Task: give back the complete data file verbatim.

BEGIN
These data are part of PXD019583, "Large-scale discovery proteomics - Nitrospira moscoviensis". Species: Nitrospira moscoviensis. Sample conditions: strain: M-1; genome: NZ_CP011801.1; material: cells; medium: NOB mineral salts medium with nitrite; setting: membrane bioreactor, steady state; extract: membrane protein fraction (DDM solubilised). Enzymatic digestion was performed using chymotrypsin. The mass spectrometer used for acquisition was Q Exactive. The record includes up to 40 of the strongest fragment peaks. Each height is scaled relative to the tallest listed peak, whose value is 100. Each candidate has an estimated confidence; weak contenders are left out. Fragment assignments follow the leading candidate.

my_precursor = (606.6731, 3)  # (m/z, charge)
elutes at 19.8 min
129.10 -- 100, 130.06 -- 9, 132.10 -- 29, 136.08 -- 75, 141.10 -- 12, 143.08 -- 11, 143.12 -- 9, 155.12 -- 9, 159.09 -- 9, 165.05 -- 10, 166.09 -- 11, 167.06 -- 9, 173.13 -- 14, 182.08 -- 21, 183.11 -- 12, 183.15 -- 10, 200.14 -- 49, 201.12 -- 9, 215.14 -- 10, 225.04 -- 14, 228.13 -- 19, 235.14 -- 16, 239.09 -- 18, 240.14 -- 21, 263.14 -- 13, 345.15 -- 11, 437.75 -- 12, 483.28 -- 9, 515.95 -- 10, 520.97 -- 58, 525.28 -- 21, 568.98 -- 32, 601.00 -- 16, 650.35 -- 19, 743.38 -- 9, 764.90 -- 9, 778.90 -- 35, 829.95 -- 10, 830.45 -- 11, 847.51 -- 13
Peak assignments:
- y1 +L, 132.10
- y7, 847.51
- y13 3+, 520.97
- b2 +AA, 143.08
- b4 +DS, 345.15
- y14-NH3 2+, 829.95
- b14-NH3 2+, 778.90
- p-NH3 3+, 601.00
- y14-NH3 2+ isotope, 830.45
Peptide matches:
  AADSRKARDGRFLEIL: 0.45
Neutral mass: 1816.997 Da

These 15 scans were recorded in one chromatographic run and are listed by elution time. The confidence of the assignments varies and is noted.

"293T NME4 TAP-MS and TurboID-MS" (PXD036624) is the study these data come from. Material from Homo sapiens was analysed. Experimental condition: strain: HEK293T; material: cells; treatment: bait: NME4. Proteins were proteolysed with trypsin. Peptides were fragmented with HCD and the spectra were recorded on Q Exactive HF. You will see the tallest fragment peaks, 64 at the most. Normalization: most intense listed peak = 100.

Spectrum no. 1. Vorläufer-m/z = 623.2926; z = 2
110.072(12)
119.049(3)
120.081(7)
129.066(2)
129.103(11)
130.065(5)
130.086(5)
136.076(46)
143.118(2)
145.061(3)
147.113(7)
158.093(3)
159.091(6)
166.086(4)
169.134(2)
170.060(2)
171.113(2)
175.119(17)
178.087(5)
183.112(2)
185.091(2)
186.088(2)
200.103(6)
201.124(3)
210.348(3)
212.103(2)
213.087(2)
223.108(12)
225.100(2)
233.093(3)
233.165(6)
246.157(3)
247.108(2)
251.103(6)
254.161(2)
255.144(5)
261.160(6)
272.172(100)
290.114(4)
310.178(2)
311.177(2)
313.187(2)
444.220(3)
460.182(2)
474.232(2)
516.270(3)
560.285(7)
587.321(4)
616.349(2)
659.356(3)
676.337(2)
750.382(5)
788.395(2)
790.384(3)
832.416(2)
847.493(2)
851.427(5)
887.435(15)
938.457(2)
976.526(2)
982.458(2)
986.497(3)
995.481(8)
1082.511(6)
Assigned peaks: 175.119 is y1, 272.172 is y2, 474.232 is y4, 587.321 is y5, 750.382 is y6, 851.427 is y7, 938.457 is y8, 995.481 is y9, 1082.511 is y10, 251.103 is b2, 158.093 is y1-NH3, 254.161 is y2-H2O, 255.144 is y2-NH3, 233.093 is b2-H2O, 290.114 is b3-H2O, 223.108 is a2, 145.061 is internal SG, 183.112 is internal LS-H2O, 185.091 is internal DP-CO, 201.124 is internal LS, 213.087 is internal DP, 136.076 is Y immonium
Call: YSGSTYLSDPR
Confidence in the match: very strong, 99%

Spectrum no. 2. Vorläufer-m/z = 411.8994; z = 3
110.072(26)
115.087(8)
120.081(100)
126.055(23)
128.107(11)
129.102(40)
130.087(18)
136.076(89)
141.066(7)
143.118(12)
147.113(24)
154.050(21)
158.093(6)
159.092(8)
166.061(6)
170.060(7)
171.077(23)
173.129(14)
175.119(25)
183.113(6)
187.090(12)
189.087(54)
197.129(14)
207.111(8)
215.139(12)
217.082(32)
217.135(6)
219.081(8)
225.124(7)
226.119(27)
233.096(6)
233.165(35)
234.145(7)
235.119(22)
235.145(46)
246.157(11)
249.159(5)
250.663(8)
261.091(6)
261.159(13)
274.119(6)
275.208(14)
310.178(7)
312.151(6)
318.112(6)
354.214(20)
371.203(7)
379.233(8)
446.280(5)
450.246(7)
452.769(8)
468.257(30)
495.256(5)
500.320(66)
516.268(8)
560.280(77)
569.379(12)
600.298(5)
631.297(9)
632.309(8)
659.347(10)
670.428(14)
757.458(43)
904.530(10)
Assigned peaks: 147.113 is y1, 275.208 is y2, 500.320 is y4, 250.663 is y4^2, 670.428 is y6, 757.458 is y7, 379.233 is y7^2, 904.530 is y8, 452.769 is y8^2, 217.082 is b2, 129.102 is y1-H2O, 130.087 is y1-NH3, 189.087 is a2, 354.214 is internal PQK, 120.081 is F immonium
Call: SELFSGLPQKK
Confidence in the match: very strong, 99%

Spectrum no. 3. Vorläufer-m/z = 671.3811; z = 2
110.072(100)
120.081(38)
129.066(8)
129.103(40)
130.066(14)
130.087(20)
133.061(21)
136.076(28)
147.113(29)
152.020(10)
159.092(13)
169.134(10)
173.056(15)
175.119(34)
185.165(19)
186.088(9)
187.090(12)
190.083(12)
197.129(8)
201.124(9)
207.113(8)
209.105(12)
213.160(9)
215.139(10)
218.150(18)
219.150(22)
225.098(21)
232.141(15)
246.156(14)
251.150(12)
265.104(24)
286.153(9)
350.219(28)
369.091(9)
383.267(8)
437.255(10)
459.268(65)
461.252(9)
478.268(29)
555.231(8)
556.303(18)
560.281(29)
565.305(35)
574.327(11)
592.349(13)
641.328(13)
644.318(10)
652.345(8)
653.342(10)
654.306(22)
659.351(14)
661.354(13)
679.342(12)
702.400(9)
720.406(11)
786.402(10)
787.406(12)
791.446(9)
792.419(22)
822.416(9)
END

These data are part of PXD019583, "Large-scale discovery proteomics - Nitrospira moscoviensis". Species: Nitrospira moscoviensis. Sample conditions: strain: M-1; genome: NZ_CP011801.1; material: cells; medium: NOB mineral salts medium with nitrite; setting: membrane bioreactor, steady state; extract: membrane protein fraction (DDM solubilised). Enzymatic digestion was performed using chymotrypsin. The mass spectrometer used for acquisition was Q Exactive. The record includes up to 40 of the strongest fragment peaks. Each height is scaled relative to the tallest listed peak, whose value is 100. Each candidate has an estimated confidence; weak contenders are left out. Fragment assignments follow the leading candidate.

my_precursor = (606.6731, 3)  # (m/z, charge)
elutes at 19.8 min
129.10 -- 100, 130.06 -- 9, 132.10 -- 29, 136.08 -- 75, 141.10 -- 12, 143.08 -- 11, 143.12 -- 9, 155.12 -- 9, 159.09 -- 9, 165.05 -- 10, 166.09 -- 11, 167.06 -- 9, 173.13 -- 14, 182.08 -- 21, 183.11 -- 12, 183.15 -- 10, 200.14 -- 49, 201.12 -- 9, 215.14 -- 10, 225.04 -- 14, 228.13 -- 19, 235.14 -- 16, 239.09 -- 18, 240.14 -- 21, 263.14 -- 13, 345.15 -- 11, 437.75 -- 12, 483.28 -- 9, 515.95 -- 10, 520.97 -- 58, 525.28 -- 21, 568.98 -- 32, 601.00 -- 16, 650.35 -- 19, 743.38 -- 9, 764.90 -- 9, 778.90 -- 35, 829.95 -- 10, 830.45 -- 11, 847.51 -- 13
Peak assignments:
- y1 +L, 132.10
- y7, 847.51
- y13 3+, 520.97
- b2 +AA, 143.08
- b4 +DS, 345.15
- y14-NH3 2+, 829.95
- b14-NH3 2+, 778.90
- p-NH3 3+, 601.00
- y14-NH3 2+ isotope, 830.45
Peptide matches:
  AADSRKARDGRFLEIL: 0.45
Neutral mass: 1816.997 Da

These 15 scans were recorded in one chromatographic run and are listed by elution time. The confidence of the assignments varies and is noted.

"293T NME4 TAP-MS and TurboID-MS" (PXD036624) is the study these data come from. Material from Homo sapiens was analysed. Experimental condition: strain: HEK293T; material: cells; treatment: bait: NME4. Proteins were proteolysed with trypsin. Peptides were fragmented with HCD and the spectra were recorded on Q Exactive HF. You will see the tallest fragment peaks, 64 at the most. Normalization: most intense listed peak = 100.

Spectrum no. 1. Vorläufer-m/z = 623.2926; z = 2
110.072(12)
119.049(3)
120.081(7)
129.066(2)
129.103(11)
130.065(5)
130.086(5)
136.076(46)
143.118(2)
145.061(3)
147.113(7)
158.093(3)
159.091(6)
166.086(4)
169.134(2)
170.060(2)
171.113(2)
175.119(17)
178.087(5)
183.112(2)
185.091(2)
186.088(2)
200.103(6)
201.124(3)
210.348(3)
212.103(2)
213.087(2)
223.108(12)
225.100(2)
233.093(3)
233.165(6)
246.157(3)
247.108(2)
251.103(6)
254.161(2)
255.144(5)
261.160(6)
272.172(100)
290.114(4)
310.178(2)
311.177(2)
313.187(2)
444.220(3)
460.182(2)
474.232(2)
516.270(3)
560.285(7)
587.321(4)
616.349(2)
659.356(3)
676.337(2)
750.382(5)
788.395(2)
790.384(3)
832.416(2)
847.493(2)
851.427(5)
887.435(15)
938.457(2)
976.526(2)
982.458(2)
986.497(3)
995.481(8)
1082.511(6)
Assigned peaks: 175.119 is y1, 272.172 is y2, 474.232 is y4, 587.321 is y5, 750.382 is y6, 851.427 is y7, 938.457 is y8, 995.481 is y9, 1082.511 is y10, 251.103 is b2, 158.093 is y1-NH3, 254.161 is y2-H2O, 255.144 is y2-NH3, 233.093 is b2-H2O, 290.114 is b3-H2O, 223.108 is a2, 145.061 is internal SG, 183.112 is internal LS-H2O, 185.091 is internal DP-CO, 201.124 is internal LS, 213.087 is internal DP, 136.076 is Y immonium
Call: YSGSTYLSDPR
Confidence in the match: very strong, 99%

Spectrum no. 2. Vorläufer-m/z = 411.8994; z = 3
110.072(26)
115.087(8)
120.081(100)
126.055(23)
128.107(11)
129.102(40)
130.087(18)
136.076(89)
141.066(7)
143.118(12)
147.113(24)
154.050(21)
158.093(6)
159.092(8)
166.061(6)
170.060(7)
171.077(23)
173.129(14)
175.119(25)
183.113(6)
187.090(12)
189.087(54)
197.129(14)
207.111(8)
215.139(12)
217.082(32)
217.135(6)
219.081(8)
225.124(7)
226.119(27)
233.096(6)
233.165(35)
234.145(7)
235.119(22)
235.145(46)
246.157(11)
249.159(5)
250.663(8)
261.091(6)
261.159(13)
274.119(6)
275.208(14)
310.178(7)
312.151(6)
318.112(6)
354.214(20)
371.203(7)
379.233(8)
446.280(5)
450.246(7)
452.769(8)
468.257(30)
495.256(5)
500.320(66)
516.268(8)
560.280(77)
569.379(12)
600.298(5)
631.297(9)
632.309(8)
659.347(10)
670.428(14)
757.458(43)
904.530(10)
Assigned peaks: 147.113 is y1, 275.208 is y2, 500.320 is y4, 250.663 is y4^2, 670.428 is y6, 757.458 is y7, 379.233 is y7^2, 904.530 is y8, 452.769 is y8^2, 217.082 is b2, 129.102 is y1-H2O, 130.087 is y1-NH3, 189.087 is a2, 354.214 is internal PQK, 120.081 is F immonium
Call: SELFSGLPQKK
Confidence in the match: very strong, 99%

Spectrum no. 3. Vorläufer-m/z = 671.3811; z = 2
110.072(100)
120.081(38)
129.066(8)
129.103(40)
130.066(14)
130.087(20)
133.061(21)
136.076(28)
147.113(29)
152.020(10)
159.092(13)
169.134(10)
173.056(15)
175.119(34)
185.165(19)
186.088(9)
187.090(12)
190.083(12)
197.129(8)
201.124(9)
207.113(8)
209.105(12)
213.160(9)
215.139(10)
218.150(18)
219.150(22)
225.098(21)
232.141(15)
246.156(14)
251.150(12)
265.104(24)
286.153(9)
350.219(28)
369.091(9)
383.267(8)
437.255(10)
459.268(65)
461.252(9)
478.268(29)
555.231(8)
556.303(18)
560.281(29)
565.305(35)
574.327(11)
592.349(13)
641.328(13)
644.318(10)
652.345(8)
653.342(10)
654.306(22)
659.351(14)
661.354(13)
679.342(12)
702.400(9)
720.406(11)
786.402(10)
787.406(12)
791.446(9)
792.419(22)
822.416(9)